Although we all need to take precautions against skin cancer, those who are at particularly high risk for melanoma — the most deadly form of the disease — need to be especially vigilant.
What puts you in that category?
After looking at 43 different characteristics in 300 melanoma patients and 300 healthy controls, researchers at NYU Langone Medical Center have reached a consensus on the six factors that count most:
- History of blistering sunburns as a teenager;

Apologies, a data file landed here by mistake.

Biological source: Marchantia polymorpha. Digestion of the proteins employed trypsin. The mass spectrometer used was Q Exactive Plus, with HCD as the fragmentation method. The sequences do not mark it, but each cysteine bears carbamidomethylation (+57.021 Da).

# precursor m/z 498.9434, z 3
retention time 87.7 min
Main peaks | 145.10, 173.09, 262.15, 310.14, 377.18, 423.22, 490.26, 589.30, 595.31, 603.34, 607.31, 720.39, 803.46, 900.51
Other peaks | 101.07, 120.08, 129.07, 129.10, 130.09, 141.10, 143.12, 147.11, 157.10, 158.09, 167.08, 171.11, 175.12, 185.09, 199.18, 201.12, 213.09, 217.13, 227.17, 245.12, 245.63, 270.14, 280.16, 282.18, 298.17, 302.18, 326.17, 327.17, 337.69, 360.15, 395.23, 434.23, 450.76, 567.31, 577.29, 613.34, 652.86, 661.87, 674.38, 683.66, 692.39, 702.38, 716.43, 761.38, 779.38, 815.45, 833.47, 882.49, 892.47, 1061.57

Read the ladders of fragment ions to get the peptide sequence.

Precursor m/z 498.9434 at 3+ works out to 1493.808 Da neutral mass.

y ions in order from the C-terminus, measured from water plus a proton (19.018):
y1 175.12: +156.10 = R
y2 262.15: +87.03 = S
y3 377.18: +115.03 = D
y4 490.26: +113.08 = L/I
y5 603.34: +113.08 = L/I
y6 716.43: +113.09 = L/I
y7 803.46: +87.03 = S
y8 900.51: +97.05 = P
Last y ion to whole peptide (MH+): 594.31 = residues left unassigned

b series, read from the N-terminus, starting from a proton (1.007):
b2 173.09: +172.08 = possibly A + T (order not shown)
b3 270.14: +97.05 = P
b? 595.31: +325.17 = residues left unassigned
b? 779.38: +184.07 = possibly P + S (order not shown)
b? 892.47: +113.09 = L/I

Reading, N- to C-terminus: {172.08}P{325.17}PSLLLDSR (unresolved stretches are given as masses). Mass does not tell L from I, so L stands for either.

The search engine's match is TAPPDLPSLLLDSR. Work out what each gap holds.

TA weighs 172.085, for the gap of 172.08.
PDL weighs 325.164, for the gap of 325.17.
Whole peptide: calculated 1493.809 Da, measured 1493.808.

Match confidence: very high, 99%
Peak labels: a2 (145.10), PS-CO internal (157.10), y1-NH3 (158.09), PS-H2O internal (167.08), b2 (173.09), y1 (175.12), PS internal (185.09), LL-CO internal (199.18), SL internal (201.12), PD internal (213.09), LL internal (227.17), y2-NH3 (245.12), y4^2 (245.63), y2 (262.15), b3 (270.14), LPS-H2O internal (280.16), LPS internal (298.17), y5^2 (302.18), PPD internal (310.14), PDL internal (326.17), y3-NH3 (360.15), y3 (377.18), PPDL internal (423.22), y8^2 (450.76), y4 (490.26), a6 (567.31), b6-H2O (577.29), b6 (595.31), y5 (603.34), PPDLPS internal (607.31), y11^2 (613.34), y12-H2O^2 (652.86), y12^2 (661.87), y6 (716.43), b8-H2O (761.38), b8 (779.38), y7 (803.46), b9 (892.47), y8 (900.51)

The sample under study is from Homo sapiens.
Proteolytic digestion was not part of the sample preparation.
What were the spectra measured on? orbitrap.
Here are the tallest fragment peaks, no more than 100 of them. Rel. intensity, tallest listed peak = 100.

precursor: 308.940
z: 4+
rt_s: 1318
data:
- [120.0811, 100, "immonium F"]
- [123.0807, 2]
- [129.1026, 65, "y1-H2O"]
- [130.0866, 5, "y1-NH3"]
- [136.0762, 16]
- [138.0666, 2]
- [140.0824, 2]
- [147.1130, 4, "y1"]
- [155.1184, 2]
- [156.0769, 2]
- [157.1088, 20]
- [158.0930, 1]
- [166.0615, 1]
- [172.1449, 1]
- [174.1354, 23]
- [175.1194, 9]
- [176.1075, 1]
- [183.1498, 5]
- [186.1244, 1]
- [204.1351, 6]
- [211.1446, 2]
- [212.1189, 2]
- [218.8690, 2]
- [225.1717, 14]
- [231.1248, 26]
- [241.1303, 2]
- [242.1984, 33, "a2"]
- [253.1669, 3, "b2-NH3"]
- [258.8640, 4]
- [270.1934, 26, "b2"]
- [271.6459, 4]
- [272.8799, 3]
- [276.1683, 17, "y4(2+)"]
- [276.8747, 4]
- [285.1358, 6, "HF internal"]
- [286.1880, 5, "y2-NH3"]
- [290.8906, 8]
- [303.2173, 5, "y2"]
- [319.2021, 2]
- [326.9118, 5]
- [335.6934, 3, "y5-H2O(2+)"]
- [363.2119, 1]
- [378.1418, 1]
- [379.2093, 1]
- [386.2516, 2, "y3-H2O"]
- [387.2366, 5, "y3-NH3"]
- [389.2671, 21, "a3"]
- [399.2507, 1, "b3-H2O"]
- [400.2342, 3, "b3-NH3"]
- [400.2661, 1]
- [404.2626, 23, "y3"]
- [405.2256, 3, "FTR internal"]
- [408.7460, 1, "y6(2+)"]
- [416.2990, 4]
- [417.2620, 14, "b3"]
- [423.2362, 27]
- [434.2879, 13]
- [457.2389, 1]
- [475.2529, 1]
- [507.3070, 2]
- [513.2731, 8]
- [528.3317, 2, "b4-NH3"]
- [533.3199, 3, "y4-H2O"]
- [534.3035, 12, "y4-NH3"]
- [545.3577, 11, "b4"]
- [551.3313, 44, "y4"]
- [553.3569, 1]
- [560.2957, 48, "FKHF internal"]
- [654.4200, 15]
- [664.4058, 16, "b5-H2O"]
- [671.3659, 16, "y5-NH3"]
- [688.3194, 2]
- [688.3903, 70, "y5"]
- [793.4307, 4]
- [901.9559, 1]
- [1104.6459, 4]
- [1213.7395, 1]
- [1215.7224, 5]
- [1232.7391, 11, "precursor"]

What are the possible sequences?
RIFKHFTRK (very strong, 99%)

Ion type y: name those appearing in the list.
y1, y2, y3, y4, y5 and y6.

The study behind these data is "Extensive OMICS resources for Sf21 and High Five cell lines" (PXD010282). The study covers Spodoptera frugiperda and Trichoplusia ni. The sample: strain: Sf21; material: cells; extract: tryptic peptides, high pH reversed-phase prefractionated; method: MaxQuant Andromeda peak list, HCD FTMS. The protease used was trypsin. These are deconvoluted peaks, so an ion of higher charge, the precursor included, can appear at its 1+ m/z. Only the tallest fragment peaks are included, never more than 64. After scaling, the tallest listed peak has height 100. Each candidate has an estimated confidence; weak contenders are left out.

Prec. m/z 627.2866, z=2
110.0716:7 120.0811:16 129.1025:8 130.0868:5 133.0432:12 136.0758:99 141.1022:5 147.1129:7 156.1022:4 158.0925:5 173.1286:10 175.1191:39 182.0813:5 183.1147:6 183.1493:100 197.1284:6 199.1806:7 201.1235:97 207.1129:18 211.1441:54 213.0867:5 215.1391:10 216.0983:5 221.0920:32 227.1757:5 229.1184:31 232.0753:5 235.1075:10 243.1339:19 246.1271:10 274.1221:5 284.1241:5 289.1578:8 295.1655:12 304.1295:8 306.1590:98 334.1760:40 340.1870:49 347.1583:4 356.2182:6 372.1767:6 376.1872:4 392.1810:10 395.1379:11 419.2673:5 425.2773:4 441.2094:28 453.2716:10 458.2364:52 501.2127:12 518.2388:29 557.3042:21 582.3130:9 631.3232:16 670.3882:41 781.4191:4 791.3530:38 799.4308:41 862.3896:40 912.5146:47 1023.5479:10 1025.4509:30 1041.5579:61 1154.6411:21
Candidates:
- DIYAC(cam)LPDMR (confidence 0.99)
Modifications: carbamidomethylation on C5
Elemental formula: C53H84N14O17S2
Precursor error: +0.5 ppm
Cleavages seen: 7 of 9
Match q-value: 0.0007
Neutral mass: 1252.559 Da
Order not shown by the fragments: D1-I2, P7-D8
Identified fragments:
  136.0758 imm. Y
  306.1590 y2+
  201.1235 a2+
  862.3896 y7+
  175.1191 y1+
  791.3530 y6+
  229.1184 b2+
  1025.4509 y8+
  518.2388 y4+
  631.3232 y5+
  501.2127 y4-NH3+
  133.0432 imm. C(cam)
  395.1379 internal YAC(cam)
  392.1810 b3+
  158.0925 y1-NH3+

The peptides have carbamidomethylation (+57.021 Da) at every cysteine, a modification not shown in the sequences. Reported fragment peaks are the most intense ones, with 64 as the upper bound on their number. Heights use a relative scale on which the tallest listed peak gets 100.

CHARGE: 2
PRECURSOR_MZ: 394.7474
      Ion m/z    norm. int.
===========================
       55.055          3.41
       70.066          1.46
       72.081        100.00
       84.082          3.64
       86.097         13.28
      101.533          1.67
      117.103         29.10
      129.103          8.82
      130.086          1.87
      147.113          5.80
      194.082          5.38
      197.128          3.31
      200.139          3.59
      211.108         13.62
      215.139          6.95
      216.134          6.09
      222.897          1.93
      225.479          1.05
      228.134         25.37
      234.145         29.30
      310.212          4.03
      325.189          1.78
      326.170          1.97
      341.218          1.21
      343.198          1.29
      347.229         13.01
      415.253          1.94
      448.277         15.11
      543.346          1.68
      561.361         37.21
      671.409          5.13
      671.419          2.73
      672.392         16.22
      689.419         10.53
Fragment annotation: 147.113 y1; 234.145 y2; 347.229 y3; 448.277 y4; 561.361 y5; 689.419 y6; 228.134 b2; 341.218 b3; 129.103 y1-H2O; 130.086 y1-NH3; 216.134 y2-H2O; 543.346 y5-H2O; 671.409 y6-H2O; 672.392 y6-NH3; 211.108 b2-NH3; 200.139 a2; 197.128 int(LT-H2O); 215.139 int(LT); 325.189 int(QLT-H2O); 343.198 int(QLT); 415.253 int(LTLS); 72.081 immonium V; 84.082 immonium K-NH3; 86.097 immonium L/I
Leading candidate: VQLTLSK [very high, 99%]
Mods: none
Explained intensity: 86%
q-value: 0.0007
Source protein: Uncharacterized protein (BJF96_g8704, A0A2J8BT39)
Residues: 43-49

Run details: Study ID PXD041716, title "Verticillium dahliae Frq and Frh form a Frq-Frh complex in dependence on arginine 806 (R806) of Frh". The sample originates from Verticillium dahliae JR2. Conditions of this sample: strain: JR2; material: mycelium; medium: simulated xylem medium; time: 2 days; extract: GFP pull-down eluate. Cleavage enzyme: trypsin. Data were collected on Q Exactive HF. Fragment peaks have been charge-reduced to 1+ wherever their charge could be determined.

- red or blond hair;
- marked freckling of the upper back;
- family history of melanoma;
- history of actinic keratoses — considered the earliest stage in the development of skin cancer;
- outdoor summer jobs for three or more years as a teenager.
If you have one of these factors, your lifetime risk of melanoma goes up 200 to 300 percent. Two factors: 500 to 1,000 percent. With three or more, it’s a whopping 2,000 percent increase.
Be extra diligent about wearing sunblock, seeing a dermatologist at least yearly, and acting fast if you have a new or changing mole. We recomend these top blocks.